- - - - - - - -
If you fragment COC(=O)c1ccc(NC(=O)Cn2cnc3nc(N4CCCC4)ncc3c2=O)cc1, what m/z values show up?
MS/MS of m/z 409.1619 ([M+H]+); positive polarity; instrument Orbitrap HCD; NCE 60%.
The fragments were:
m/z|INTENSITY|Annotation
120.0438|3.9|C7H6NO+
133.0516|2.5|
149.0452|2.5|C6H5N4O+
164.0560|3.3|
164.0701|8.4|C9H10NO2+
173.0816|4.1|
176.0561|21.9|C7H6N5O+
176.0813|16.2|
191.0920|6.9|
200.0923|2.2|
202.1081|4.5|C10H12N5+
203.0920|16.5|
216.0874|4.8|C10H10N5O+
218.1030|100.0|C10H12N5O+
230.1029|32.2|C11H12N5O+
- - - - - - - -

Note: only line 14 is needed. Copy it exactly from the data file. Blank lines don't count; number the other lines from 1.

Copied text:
200.0923|2.2|